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Creative Team

Artistic Direction, Concept, Choreography & Dance:

Magdalena Mannion & Noemí Luz

Original EDM Composition & Sound Design: Nick Rothwell, Cassiel

Flamenco Advisor, Original Flamenco Composition & Guitar: Liam Howarth

Flamenco Song: José el Tremendo Hijo

Costumes: Belén de la Quintana

Lighting Design: Antonio Valiente

Technical Manager: Natalya Scase

Tour Programming: Dotdotdot Dance

Participation Project Producers: Rosalind Hewett & Elaine Foley

Images & Video: Carlos Cayuela

About Blue Ghost


Luz & Mannion draw our attention to the unexpected beauty and rhythm harboured in the insect world in a visual, dynamic and electric flamenco show. Inspired by the Blue Ghost Firefly & the importance of insect conservation this is a nostalgic celebration that reminds us of our interconnectedness, embraces our need for transformation & shows us that even the smallest creatures have an important part to play.


Flamenco dance & music meet live electronic music by Nick Rothwell, Cassiel in this innovative, multidisciplinary project.  

Dotdotdot Dance is collaborating with leading Insect Conservation charity  Buglife UK  Scroll down for more information about invertebrates and how to help protect them.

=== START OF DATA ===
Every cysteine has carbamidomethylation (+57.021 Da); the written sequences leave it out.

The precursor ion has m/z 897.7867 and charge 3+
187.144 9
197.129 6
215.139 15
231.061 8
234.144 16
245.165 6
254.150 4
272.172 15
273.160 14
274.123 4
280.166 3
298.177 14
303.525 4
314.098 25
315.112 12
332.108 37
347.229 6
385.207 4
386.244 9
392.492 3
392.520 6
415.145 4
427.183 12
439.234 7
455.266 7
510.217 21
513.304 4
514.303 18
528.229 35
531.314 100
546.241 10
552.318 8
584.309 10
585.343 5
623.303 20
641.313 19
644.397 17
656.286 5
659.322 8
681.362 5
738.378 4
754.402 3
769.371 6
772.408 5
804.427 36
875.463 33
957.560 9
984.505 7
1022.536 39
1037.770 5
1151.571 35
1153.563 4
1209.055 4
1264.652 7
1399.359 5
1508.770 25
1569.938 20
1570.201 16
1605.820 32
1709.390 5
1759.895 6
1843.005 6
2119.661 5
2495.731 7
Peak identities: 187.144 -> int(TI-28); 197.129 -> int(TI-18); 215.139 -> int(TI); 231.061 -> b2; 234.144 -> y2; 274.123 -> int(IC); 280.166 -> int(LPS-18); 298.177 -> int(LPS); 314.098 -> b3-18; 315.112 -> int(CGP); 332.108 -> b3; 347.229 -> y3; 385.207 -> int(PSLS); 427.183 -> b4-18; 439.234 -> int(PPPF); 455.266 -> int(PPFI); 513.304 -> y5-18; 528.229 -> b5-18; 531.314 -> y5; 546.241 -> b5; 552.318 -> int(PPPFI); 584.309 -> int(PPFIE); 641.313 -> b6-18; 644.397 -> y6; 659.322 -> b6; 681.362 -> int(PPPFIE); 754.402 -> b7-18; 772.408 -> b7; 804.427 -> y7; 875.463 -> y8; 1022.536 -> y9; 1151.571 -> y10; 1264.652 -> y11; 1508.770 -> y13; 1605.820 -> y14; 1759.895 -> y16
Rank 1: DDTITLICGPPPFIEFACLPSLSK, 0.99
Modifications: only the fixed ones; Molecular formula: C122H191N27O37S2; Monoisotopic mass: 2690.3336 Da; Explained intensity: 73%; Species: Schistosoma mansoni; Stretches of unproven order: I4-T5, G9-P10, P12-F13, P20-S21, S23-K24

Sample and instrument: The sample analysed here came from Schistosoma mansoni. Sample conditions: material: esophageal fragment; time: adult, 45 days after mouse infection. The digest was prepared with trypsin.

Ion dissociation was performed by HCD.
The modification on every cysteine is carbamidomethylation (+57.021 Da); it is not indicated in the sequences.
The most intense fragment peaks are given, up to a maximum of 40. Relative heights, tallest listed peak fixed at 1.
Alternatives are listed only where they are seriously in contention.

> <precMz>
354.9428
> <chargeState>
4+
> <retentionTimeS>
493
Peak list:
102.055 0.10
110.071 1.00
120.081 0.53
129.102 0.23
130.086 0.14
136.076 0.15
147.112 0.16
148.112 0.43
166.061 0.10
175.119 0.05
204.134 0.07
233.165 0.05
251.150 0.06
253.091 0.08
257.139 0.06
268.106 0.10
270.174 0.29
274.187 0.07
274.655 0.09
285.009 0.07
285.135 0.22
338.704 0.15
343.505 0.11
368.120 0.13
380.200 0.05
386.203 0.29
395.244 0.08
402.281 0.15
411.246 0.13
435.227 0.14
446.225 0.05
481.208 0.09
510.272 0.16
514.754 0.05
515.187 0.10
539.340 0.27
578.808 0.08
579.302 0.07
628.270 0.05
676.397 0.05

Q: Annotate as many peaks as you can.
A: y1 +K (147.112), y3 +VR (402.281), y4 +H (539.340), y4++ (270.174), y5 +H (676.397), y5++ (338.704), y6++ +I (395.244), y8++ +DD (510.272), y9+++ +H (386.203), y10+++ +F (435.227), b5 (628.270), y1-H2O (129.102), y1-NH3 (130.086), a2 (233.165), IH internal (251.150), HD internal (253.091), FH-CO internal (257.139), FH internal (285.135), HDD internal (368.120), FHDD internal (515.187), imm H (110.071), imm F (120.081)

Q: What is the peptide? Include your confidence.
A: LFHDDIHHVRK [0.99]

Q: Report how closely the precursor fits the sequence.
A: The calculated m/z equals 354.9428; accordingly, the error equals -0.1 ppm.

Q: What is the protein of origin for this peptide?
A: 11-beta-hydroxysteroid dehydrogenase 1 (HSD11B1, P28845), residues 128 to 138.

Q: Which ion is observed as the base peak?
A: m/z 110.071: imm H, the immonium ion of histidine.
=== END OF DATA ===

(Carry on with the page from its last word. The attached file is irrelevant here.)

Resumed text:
Alongside theatre performances Dotdotdot also present Blue Ghost Sensory Experiences for SEN Schools and Groups as well as collaborating with a variety of schools and organization on outreach activities. More info:

About Blue Ghost

Buglife uk

Dotdotdot is passionate about insect conservation and we are collaborating with Buglife UK: the only organisation in Europe devoted to the conservation of all invertebrates. They work actively to save our rarest little animals, everything from bees to beetles, worms to woodlice and jumping spiders to jellyfish. Find out more about how you can get involved here. Chichester Festival Theatre will be hosting a post show talk with a Buglife representative together with the artists at the Blue Ghost Premiere on the 4th February 2023.

About fireflies

Fireflies are some of our most enchanting insects. Also known as lightningbugs or glow-worms, these members of the beetle family can be found all over the world, from riparian forests and desert canyons to wet meadows and even urban backyards. Over 2000 species have been described, with new ones being documented every year. Fireflies play important roles in natural ecosystems, but they also have significant cultural, biological, and economic value. Despite their significance, fireflies are in trouble. While monitoring data for many species are scarce, a growing number of anecdotal reports, backed by expert opinion, suggest that their populations are declining in many parts of the world. Habitat degradation and loss, light pollution, pesticide use, and climate change may all be playing a role.

Fortunately, there are many things you can do to help fireflies thrive

Learn more

Xerces conservation brochure: 

Fireflyers International Network: 

Get involved

Help scientists track firefly populations!

Have you seen a glow-worm? (¿Has visto una luciérnaga?) (Spain):

UK glow-worm survey (UK):

Fireflyers International (iNaturalist): 


Blue Ghost Supporters

Supported using public funding by the National Lottery through Arts Council England


St Margaret's House, Climate Art, Buglife UKXerces Society for Invertebrate Conservation


Sadler's Wells, Battersea Spanish,

Centro Cívico Cerro del Aguila, Seville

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